There is something of a Greek tragedy in Derek Cianfrance’s The Place Beyond the Pines. The director, whose penchant for painful drama became evident in his heartbreaking 2010 feature Blue Valentine, co-wrote and directed this story about two cracked familial lineages whose paths intertwine in a very dark way.
Luke (Ryan Gosling) is a bleach-blond motorcycle stuntman, with a bleeding dagger inked on his left cheek, and a multitude of regretful tattoos all over his torso, arms, and neck. He signs autographs at the arcades at night, and hangs around aimlessly during the day. That is, until one day he learns that he has fathered a baby boy with flame Romina (Eva Mendes). Luke feels that it is his duty to provide for her and the child, but his set of skills is way too special to get an ordinary job. So he gets hired by, in typical film-noir fashion, garage owner Robin (Ben Mendelsohn) who teaches him a thing or two about robbing banks. “If you ride like lightning, you’re going to crash like thunder,” he warns him, and this piece of wisdom is what drives the entire film. Luke becomes so good at it, that pretty soon he is scheduling more than one bank robbery a day. But that is an occupation doomed to go down in fumes eventually, when the police weighs in after a robbery goes wrong.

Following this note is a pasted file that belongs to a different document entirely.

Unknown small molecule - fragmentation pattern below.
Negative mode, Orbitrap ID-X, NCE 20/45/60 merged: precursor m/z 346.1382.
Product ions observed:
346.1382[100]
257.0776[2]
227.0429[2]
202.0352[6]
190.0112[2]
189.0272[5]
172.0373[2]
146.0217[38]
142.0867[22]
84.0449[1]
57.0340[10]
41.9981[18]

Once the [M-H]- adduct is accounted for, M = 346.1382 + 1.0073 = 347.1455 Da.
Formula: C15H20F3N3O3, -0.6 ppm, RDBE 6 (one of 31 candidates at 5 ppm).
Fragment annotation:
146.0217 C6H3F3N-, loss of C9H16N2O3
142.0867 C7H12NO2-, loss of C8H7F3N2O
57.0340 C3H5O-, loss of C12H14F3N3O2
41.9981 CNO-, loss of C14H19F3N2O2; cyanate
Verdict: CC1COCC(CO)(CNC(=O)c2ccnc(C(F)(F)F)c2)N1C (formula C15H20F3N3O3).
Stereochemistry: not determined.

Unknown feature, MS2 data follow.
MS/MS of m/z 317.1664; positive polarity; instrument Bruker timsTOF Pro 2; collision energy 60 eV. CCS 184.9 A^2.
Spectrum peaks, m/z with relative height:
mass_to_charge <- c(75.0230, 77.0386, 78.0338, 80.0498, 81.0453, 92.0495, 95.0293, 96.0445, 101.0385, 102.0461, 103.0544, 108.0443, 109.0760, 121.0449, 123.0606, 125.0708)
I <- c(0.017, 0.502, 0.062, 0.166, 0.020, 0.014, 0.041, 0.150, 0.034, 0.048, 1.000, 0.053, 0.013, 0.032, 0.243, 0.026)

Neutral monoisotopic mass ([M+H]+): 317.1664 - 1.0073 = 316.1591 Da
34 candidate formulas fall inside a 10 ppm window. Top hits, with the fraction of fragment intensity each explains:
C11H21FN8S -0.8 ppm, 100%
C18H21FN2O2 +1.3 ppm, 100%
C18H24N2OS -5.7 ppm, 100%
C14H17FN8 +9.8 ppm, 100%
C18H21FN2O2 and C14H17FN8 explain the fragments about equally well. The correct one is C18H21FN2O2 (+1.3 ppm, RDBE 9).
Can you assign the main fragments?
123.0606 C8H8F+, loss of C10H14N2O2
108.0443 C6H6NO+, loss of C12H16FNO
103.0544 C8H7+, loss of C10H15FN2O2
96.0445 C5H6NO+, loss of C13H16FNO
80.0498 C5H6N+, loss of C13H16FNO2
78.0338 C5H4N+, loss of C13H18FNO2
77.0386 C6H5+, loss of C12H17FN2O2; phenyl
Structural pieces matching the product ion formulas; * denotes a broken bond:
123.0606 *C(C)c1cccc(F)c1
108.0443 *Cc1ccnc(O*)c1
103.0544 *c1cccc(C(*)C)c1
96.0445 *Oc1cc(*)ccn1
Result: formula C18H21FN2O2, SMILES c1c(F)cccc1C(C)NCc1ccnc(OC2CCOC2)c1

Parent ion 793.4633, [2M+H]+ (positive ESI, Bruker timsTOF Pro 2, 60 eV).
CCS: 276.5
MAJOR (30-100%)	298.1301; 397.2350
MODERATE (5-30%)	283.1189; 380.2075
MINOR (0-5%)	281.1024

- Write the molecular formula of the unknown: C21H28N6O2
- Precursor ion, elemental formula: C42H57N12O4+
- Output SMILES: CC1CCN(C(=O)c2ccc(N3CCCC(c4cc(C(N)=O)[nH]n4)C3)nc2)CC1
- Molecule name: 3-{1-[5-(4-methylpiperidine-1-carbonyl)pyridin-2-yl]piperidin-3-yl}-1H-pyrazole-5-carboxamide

We are then introduced to Avery Cross (Bradley Cooper in his second best role since The Silver Linings Playbook), an idealist cop whose moral compass is not his best friend. After unveiling corruption inside the police department, Avery is promoted to Assistant District Attorney, abandoning his job as an on-duty policeman because he has seen and done too much. Within fifteen years, we find him divorced from his wife Jennifer (Rose Byrne) and taking in his delinquent teenage son AJ (Emory Cohen) who is not the good son his father should have raised him to be.
It is hard to review The Place Beyond the Pines without revealing a spoiler somewhere, so I will stop here. Cianfrance has crafted a story about masculinity and manhood so exquisite, that all you can talk about is the plot itself – not the dialogue, or the acting, or the score, or the stylistics of the film. Aided by a great cast and the haunting melody of Mike Patton’s “Snow Angel,” running at nearly two and a half hours, the film is essentially a fable about fathers and sons, and their constant struggle to live up to someone’s expectations. Cianfrance paints a bleak picture of manhood, presenting us with male characters who are all cowards on one level or another, and who are deeply, irreparably flawed either by their own doing, or by fate. The use of scenery in The Place Beyond the Pines is effective in achieving a sense of doom as opposed to relief – even in the place beyond the pines sins of the past are quick to catch up with the protagonists. In the same way that the mountains outlast human life and remain in the same place they have always been, the mistakes we make outlive us and have a crashing effect on the future.
By Radina Papukchieva